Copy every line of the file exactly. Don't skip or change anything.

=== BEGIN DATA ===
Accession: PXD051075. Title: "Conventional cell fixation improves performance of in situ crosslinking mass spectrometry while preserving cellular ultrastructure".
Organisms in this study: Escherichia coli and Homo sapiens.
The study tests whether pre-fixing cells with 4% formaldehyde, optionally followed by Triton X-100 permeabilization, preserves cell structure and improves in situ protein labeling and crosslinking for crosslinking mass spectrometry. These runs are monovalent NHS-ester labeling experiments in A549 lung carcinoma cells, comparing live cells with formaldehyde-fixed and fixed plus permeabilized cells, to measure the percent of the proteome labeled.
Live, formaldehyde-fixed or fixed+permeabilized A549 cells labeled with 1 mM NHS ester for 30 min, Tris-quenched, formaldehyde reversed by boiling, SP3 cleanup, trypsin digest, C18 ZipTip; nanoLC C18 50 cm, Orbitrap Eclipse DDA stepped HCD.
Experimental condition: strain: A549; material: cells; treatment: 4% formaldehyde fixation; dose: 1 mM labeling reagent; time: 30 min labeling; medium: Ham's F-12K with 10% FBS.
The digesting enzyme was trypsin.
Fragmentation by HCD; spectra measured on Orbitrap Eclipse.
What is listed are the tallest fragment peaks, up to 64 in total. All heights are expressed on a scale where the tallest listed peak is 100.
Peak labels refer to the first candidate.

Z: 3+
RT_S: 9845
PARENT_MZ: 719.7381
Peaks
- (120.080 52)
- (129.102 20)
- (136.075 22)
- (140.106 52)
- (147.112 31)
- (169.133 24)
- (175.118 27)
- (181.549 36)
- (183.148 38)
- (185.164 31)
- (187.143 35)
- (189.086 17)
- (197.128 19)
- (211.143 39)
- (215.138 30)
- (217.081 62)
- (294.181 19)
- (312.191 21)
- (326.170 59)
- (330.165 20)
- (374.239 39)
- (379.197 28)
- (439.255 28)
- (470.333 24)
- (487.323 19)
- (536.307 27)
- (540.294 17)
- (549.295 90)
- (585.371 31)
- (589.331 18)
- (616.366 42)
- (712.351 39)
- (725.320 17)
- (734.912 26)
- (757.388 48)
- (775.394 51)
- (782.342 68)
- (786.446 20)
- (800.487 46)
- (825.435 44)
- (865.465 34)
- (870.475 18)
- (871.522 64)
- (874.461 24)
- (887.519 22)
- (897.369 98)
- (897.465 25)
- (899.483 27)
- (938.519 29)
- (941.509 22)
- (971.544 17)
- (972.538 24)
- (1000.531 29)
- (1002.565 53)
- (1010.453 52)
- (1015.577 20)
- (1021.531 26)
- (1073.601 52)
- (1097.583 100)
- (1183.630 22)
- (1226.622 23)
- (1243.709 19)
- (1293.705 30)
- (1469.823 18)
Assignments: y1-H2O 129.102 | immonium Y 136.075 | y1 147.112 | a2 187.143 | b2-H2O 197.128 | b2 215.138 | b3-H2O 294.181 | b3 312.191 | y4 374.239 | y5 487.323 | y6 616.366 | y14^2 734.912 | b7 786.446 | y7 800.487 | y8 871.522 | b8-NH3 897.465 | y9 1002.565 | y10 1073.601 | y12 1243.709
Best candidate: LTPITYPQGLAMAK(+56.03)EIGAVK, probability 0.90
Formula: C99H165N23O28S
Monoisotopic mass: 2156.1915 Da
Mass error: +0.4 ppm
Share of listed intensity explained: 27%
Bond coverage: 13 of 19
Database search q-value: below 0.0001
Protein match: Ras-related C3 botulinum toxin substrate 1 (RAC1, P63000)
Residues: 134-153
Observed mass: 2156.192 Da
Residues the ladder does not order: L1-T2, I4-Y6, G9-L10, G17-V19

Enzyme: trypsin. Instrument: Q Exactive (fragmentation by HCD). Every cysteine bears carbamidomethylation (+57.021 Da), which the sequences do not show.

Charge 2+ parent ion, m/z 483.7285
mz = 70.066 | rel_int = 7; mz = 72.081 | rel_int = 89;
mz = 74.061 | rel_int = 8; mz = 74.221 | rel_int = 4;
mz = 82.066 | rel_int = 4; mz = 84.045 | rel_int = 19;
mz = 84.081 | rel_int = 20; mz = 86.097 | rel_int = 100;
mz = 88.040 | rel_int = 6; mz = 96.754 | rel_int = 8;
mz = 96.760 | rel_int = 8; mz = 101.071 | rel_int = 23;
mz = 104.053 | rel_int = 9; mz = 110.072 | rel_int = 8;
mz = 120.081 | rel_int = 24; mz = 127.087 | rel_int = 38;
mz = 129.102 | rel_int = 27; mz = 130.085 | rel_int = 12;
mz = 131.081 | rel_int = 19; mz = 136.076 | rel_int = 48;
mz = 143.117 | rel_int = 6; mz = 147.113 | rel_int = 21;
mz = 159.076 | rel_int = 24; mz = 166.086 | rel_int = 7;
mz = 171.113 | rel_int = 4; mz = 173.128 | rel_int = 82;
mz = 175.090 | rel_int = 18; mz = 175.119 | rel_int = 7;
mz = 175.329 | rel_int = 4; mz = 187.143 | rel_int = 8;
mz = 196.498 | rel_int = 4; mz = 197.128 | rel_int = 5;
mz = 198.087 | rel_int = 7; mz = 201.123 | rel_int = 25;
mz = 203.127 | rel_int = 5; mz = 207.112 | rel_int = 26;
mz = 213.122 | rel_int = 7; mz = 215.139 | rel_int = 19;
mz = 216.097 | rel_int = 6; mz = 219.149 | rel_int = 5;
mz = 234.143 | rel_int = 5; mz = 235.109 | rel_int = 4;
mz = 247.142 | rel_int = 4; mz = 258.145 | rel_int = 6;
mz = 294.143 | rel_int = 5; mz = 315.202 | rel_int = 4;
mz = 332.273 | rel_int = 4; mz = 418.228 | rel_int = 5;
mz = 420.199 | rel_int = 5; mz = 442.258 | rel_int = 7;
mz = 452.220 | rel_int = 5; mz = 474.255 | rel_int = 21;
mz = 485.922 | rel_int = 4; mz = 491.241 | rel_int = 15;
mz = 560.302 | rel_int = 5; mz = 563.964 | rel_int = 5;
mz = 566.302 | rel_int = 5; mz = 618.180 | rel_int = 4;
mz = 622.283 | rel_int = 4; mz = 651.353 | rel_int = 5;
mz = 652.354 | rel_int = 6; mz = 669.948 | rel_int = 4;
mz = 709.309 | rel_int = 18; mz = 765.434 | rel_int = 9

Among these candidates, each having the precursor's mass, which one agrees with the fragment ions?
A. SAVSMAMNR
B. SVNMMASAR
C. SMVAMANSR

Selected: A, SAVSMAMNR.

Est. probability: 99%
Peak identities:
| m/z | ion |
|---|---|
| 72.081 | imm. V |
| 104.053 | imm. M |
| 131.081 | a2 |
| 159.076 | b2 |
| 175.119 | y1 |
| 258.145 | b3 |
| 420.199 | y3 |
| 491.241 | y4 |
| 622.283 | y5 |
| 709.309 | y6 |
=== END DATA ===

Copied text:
Accession: PXD051075. Title: "Conventional cell fixation improves performance of in situ crosslinking mass spectrometry while preserving cellular ultrastructure".
Organisms in this study: Escherichia coli and Homo sapiens.
The study tests whether pre-fixing cells with 4% formaldehyde, optionally followed by Triton X-100 permeabilization, preserves cell structure and improves in situ protein labeling and crosslinking for crosslinking mass spectrometry. These runs are monovalent NHS-ester labeling experiments in A549 lung carcinoma cells, comparing live cells with formaldehyde-fixed and fixed plus permeabilized cells, to measure the percent of the proteome labeled.
Live, formaldehyde-fixed or fixed+permeabilized A549 cells labeled with 1 mM NHS ester for 30 min, Tris-quenched, formaldehyde reversed by boiling, SP3 cleanup, trypsin digest, C18 ZipTip; nanoLC C18 50 cm, Orbitrap Eclipse DDA stepped HCD.
Experimental condition: strain: A549; material: cells; treatment: 4% formaldehyde fixation; dose: 1 mM labeling reagent; time: 30 min labeling; medium: Ham's F-12K with 10% FBS.
The digesting enzyme was trypsin.
Fragmentation by HCD; spectra measured on Orbitrap Eclipse.
What is listed are the tallest fragment peaks, up to 64 in total. All heights are expressed on a scale where the tallest listed peak is 100.
Peak labels refer to the first candidate.

Z: 3+
RT_S: 9845
PARENT_MZ: 719.7381
Peaks
- (120.080 52)
- (129.102 20)
- (136.075 22)
- (140.106 52)
- (147.112 31)
- (169.133 24)
- (175.118 27)
- (181.549 36)
- (183.148 38)
- (185.164 31)
- (187.143 35)
- (189.086 17)
- (197.128 19)
- (211.143 39)
- (215.138 30)
- (217.081 62)
- (294.181 19)
- (312.191 21)
- (326.170 59)
- (330.165 20)
- (374.239 39)
- (379.197 28)
- (439.255 28)
- (470.333 24)
- (487.323 19)
- (536.307 27)
- (540.294 17)
- (549.295 90)
- (585.371 31)
- (589.331 18)
- (616.366 42)
- (712.351 39)
- (725.320 17)
- (734.912 26)
- (757.388 48)
- (775.394 51)
- (782.342 68)
- (786.446 20)
- (800.487 46)
- (825.435 44)
- (865.465 34)
- (870.475 18)
- (871.522 64)
- (874.461 24)
- (887.519 22)
- (897.369 98)
- (897.465 25)
- (899.483 27)
- (938.519 29)
- (941.509 22)
- (971.544 17)
- (972.538 24)
- (1000.531 29)
- (1002.565 53)
- (1010.453 52)
- (1015.577 20)
- (1021.531 26)
- (1073.601 52)
- (1097.583 100)
- (1183.630 22)
- (1226.622 23)
- (1243.709 19)
- (1293.705 30)
- (1469.823 18)
Assignments: y1-H2O 129.102 | immonium Y 136.075 | y1 147.112 | a2 187.143 | b2-H2O 197.128 | b2 215.138 | b3-H2O 294.181 | b3 312.191 | y4 374.239 | y5 487.323 | y6 616.366 | y14^2 734.912 | b7 786.446 | y7 800.487 | y8 871.522 | b8-NH3 897.465 | y9 1002.565 | y10 1073.601 | y12 1243.709
Best candidate: LTPITYPQGLAMAK(+56.03)EIGAVK, probability 0.90
Formula: C99H165N23O28S
Monoisotopic mass: 2156.1915 Da
Mass error: +0.4 ppm
Share of listed intensity explained: 27%
Bond coverage: 13 of 19
Database search q-value: below 0.0001
Protein match: Ras-related C3 botulinum toxin substrate 1 (RAC1, P63000)
Residues: 134-153
Observed mass: 2156.192 Da
Residues the ladder does not order: L1-T2, I4-Y6, G9-L10, G17-V19

Enzyme: trypsin. Instrument: Q Exactive (fragmentation by HCD). Every cysteine bears carbamidomethylation (+57.021 Da), which the sequences do not show.

Charge 2+ parent ion, m/z 483.7285
mz = 70.066 | rel_int = 7; mz = 72.081 | rel_int = 89;
mz = 74.061 | rel_int = 8; mz = 74.221 | rel_int = 4;
mz = 82.066 | rel_int = 4; mz = 84.045 | rel_int = 19;
mz = 84.081 | rel_int = 20; mz = 86.097 | rel_int = 100;
mz = 88.040 | rel_int = 6; mz = 96.754 | rel_int = 8;
mz = 96.760 | rel_int = 8; mz = 101.071 | rel_int = 23;
mz = 104.053 | rel_int = 9; mz = 110.072 | rel_int = 8;
mz = 120.081 | rel_int = 24; mz = 127.087 | rel_int = 38;
mz = 129.102 | rel_int = 27; mz = 130.085 | rel_int = 12;
mz = 131.081 | rel_int = 19; mz = 136.076 | rel_int = 48;
mz = 143.117 | rel_int = 6; mz = 147.113 | rel_int = 21;
mz = 159.076 | rel_int = 24; mz = 166.086 | rel_int = 7;
mz = 171.113 | rel_int = 4; mz = 173.128 | rel_int = 82;
mz = 175.090 | rel_int = 18; mz = 175.119 | rel_int = 7;
mz = 175.329 | rel_int = 4; mz = 187.143 | rel_int = 8;
mz = 196.498 | rel_int = 4; mz = 197.128 | rel_int = 5;
mz = 198.087 | rel_int = 7; mz = 201.123 | rel_int = 25;
mz = 203.127 | rel_int = 5; mz = 207.112 | rel_int = 26;
mz = 213.122 | rel_int = 7; mz = 215.139 | rel_int = 19;
mz = 216.097 | rel_int = 6; mz = 219.149 | rel_int = 5;
mz = 234.143 | rel_int = 5; mz = 235.109 | rel_int = 4;
mz = 247.142 | rel_int = 4; mz = 258.145 | rel_int = 6;
mz = 294.143 | rel_int = 5; mz = 315.202 | rel_int = 4;
mz = 332.273 | rel_int = 4; mz = 418.228 | rel_int = 5;
mz = 420.199 | rel_int = 5; mz = 442.258 | rel_int = 7;
mz = 452.220 | rel_int = 5; mz = 474.255 | rel_int = 21;
mz = 485.922 | rel_int = 4; mz = 491.241 | rel_int = 15;
mz = 560.302 | rel_int = 5; mz = 563.964 | rel_int = 5;
mz = 566.302 | rel_int = 5; mz = 618.180 | rel_int = 4;
mz = 622.283 | rel_int = 4; mz = 651.353 | rel_int = 5;
mz = 652.354 | rel_int = 6; mz = 669.948 | rel_int = 4;
mz = 709.309 | rel_int = 18; mz = 765.434 | rel_int = 9

Among these candidates, each having the precursor's mass, which one agrees with the fragment ions?
A. SAVSMAMNR
B. SVNMMASAR
C. SMVAMANSR

Selected: A, SAVSMAMNR.

Est. probability: 99%
Peak identities:
| m/z | ion |
|---|---|
| 72.081 | imm. V |
| 104.053 | imm. M |
| 131.081 | a2 |
| 159.076 | b2 |
| 175.119 | y1 |
| 258.145 | b3 |
| 420.199 | y3 |
| 491.241 | y4 |
| 622.283 | y5 |
| 709.309 | y6 |